Under The Microscope

Archive for March 7th, 2007

How To Shrink Your Source Code

Prior to submitting my entry to a certain infamous contest, I discovered that even after reducing all possible identifiers to one or two characters, my source code was still far over the limit required by the contest. Needing to make up something like a 30% margin on my already insanely compressed code, I thought I was doomed. After several days of on and off effort, however, I just squeaked in under the limit. The ultimate limit is a count of 2048 characters excluding whitespace, or the characters {, }, or ; followed by whitespace. The final version of my entry came in at 2017 such characters.

Today I’m going to show you how to shrink your C source code like a real professional. Pay careful attention, and you can put these skills in to use at your next job.1

1. Use short identifiers
This one may seem obvious, but it’s the most effective if your code isn’t already using it. C has 53 legal one-character identifiers (yes, _ is a legal identifier too), and you should use every single one of them.

2. Optimize the use of short identifiers
If your program is large enough then you probably have more than 53 different identifiers in your program, meaning that you’ll be forced to use some two-character identifiers. For best effect, you want to spend your 53 one-character identifiers on the symbols that are used the most frequently.

To that end, I wrote a small python script that will tell you about underused short identifiers. Pipe your program into its standard input, and as its standard output it will print a list of all identifiers in your application, sorted by frequency of use. It will also print all legal one-character identifiers even if you aren’t using some of them. Then you can rename things so that all single character identifiers are at the top of the list.

#!/usr/bin/python
 
import re
import sys
 
def hasprefix(str, prefix):
    return len(str) >= len(prefix) and str[:len(prefix)] == prefix
 
def readin(f):
    str = ''
    for l in f.readlines():
        if not hasprefix(l, '#include'):
            str += l
    return str
 
def makedict(str):
    dict = {}
    
    for c in '_abcdefghijklmnopqrstuvwxyzABCDEFGHIJKLMNOPQRSTUVWXYZ':
        dict[c] = 0
    
    ident_re = re.compile(r"([a-zA-Z_]([a-zA-Z0-9_]*))")
    for match in ident_re.findall(str):
        ident = match[0]
        if not dict.has_key(ident):
            dict[ident] = 0
        dict[ident] = dict[ident] + 1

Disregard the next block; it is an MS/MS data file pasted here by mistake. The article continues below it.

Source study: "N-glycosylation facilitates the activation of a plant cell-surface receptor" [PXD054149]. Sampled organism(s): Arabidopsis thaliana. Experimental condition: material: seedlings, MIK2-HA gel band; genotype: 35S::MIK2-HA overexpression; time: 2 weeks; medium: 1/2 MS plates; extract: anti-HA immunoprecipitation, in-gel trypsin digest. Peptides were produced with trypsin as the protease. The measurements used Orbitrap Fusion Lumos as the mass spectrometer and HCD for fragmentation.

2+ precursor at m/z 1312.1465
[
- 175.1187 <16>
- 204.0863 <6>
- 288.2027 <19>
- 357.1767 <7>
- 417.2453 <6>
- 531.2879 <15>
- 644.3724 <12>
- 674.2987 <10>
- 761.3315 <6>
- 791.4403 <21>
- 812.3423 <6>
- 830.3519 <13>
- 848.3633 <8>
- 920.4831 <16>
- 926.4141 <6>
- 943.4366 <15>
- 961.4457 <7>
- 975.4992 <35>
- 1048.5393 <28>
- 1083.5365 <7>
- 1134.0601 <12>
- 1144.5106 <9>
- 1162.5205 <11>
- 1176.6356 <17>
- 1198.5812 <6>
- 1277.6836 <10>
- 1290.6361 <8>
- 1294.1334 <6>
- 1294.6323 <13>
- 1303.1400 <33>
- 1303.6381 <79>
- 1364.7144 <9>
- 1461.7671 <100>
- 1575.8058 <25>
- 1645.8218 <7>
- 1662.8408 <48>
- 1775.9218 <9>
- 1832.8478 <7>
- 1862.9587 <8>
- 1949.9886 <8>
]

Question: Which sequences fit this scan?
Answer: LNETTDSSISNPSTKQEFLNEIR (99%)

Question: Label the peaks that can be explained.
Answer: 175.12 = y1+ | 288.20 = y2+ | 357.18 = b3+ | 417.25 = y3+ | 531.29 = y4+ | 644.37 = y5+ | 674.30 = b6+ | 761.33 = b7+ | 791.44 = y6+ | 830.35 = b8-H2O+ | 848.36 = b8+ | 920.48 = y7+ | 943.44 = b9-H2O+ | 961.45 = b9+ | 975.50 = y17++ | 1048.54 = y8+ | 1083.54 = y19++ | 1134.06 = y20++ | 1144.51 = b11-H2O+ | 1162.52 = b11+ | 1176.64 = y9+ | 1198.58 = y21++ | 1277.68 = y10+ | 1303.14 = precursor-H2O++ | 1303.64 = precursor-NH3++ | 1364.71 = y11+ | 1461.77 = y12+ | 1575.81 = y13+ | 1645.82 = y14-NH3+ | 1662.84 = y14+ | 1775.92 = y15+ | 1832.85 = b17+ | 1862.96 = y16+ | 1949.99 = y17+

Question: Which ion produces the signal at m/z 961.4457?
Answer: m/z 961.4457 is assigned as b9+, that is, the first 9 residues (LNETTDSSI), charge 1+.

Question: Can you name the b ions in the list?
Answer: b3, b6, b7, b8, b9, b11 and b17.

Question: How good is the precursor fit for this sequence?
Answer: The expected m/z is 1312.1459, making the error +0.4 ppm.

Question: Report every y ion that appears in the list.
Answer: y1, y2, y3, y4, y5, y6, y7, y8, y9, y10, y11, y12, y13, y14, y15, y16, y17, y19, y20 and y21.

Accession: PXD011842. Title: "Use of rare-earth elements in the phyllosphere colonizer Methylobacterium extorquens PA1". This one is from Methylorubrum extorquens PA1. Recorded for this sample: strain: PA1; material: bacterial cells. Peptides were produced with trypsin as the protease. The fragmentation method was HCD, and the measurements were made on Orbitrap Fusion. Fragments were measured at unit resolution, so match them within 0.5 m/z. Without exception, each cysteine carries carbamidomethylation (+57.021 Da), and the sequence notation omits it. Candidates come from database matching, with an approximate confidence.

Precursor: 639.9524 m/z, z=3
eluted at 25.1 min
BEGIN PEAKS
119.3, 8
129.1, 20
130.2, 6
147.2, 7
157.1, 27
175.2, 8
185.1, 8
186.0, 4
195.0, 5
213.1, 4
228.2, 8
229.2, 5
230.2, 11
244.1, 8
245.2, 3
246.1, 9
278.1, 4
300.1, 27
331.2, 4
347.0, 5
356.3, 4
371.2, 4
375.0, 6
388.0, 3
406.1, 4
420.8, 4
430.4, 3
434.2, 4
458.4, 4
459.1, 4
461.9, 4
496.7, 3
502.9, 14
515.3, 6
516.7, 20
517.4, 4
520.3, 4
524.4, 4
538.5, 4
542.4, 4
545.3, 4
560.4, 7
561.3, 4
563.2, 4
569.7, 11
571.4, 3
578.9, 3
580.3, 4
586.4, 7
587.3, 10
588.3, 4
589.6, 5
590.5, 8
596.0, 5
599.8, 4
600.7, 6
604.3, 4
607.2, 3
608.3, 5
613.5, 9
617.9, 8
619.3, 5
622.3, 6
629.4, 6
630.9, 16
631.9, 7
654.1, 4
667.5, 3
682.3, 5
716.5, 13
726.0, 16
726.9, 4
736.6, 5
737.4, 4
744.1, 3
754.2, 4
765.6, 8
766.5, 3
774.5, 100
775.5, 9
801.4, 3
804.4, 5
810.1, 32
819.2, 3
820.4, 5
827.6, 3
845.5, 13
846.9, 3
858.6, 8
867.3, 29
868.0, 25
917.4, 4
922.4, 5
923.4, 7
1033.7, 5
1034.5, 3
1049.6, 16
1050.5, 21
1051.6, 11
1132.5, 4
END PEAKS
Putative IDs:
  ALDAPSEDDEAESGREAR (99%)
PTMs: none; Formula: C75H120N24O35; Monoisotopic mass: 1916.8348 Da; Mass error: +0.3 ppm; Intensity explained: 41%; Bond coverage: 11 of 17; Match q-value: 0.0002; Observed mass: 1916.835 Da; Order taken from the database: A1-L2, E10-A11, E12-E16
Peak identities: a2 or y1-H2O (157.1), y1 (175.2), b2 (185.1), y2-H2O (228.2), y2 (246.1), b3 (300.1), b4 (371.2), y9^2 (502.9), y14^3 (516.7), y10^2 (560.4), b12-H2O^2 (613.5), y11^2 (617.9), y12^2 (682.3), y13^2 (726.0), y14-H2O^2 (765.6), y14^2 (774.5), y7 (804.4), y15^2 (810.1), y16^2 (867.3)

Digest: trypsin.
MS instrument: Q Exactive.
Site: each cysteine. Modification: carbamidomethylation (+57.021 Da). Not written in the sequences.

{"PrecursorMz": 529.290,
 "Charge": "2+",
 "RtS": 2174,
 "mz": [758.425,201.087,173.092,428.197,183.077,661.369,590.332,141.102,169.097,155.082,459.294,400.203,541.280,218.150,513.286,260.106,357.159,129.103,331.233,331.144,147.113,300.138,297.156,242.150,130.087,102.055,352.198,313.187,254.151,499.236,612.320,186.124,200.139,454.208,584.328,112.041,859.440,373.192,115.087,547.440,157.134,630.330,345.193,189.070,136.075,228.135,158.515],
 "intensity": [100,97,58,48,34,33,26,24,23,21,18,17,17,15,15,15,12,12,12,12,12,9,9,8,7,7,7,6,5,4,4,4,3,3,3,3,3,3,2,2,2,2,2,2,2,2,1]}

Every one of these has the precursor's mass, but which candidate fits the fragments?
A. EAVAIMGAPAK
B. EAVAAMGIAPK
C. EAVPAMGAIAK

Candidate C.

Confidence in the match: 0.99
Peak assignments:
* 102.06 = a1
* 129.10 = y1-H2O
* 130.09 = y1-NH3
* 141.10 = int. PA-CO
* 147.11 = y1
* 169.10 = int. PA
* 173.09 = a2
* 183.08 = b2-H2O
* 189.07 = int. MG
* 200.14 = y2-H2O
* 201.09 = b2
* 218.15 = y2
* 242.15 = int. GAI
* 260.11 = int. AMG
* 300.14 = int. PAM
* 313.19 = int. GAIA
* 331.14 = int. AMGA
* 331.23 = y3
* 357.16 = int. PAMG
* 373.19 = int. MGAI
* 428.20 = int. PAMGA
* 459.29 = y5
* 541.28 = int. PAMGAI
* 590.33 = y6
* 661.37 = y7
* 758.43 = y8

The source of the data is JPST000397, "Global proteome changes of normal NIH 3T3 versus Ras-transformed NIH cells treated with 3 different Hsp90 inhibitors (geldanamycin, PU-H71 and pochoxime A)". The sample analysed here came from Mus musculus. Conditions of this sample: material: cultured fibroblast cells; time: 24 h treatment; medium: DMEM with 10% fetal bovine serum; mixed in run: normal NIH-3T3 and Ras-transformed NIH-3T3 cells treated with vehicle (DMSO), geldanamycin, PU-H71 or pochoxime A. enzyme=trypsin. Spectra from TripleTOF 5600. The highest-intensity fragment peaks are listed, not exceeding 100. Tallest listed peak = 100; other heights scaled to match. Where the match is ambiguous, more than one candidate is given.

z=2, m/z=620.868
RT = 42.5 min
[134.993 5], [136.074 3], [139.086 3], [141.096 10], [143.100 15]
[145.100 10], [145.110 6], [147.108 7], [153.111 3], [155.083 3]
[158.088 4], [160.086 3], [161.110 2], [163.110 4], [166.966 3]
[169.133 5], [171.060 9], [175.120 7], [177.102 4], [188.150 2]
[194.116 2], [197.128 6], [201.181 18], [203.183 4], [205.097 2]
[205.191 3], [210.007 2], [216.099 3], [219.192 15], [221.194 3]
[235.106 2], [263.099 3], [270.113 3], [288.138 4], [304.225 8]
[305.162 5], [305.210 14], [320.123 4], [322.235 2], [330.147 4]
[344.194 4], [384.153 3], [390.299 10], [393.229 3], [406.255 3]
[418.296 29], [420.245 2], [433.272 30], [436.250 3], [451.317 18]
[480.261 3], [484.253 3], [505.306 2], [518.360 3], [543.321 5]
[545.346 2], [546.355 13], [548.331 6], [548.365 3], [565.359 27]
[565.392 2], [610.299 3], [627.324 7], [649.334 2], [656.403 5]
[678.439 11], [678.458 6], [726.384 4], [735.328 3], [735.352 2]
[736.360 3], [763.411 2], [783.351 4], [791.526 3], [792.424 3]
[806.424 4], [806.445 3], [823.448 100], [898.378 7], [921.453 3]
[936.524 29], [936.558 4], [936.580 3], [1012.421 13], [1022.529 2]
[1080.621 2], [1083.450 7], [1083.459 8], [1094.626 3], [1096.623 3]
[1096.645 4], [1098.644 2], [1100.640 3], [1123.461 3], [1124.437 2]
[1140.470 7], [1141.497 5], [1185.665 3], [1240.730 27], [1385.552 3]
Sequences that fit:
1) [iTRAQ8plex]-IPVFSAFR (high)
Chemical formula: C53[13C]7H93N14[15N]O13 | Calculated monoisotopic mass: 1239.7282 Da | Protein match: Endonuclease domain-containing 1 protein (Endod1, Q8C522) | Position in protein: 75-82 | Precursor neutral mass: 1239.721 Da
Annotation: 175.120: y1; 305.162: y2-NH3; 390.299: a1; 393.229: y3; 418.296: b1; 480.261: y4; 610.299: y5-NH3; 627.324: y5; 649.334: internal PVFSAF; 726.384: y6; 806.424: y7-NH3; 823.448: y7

return dict
 
def sortedarray(dict):
    array = []
    for k in dict.keys():
        array += ((k, dict[k]),)
    array.sort(lambda x, y: len(x[0]) - len(y[0]))
    array.sort(lambda x, y: -x[1] + y[1])
    return array
 
str = readin(sys.stdin)
dict = makedict(str)
array = sortedarray(dict)
for item in array:
    print '%02d --> %s' % (item[1], item[0])

3. Reuse identifiers
You’ve run out of precious one-character identifiers but you still need to save more space, what to do? Shadowing is your friend. Any one-character function that isn’t called in the current function, or one-character global that isn’t used, can be reused as a local variable name with no ill effect.

If you want to take this further, you can directly reuse global variables for local storage as long as the types match, and you can be absolutely certain that nothing you call will manipulate that global. This not only lets you reuse a name, but also saves on lengthy declarations.

4. typedef
Type names get used a lot, and they’re pretty long. Make them shorter with typedef. Of course you have to pay for the typedef statement itself, but if the type name is used enough then this can easily pay off. For example, the string typedef int i; is 12 non-whitespace characters, but will save you 2 characters in each use of int, so you only need 7 uses of int in your code to make this a win.

5. #define
This is like the typedef tip, but more general. Use #define to shrink common bits of code. For example, if you use the typedef trick more than a couple of times, you can #define t typedef and save even more.

You can get even fancier and take advantage of macro arguments. If you have a bunch of code that’s similar but not identical, you can #define it to get it shorter. For example, if you have a bunch of functions with the same signature, you can save on space:

#define f(n) void n(int a, float b, char *c) {
 
f(q)
    int aLocal;
    ...
}
 
f(r)
    ...
}

You can get really fancy using the ## preprocessor operator to glue strings together. For example, here is a bit of code from an earlier version of my entry:

v D()
{
    tcgetattr(0, &B);
    A = B.c_lflag;
    B.c_lflag &= ~ICANON & ~ECHO;
    tcsetattr(0, TCSANOW, &B);
}
 
v C()
{
    tcgetattr(0, &B);
    B.c_lflag = A;
    tcsetattr(0, TCSANOW, &B);
}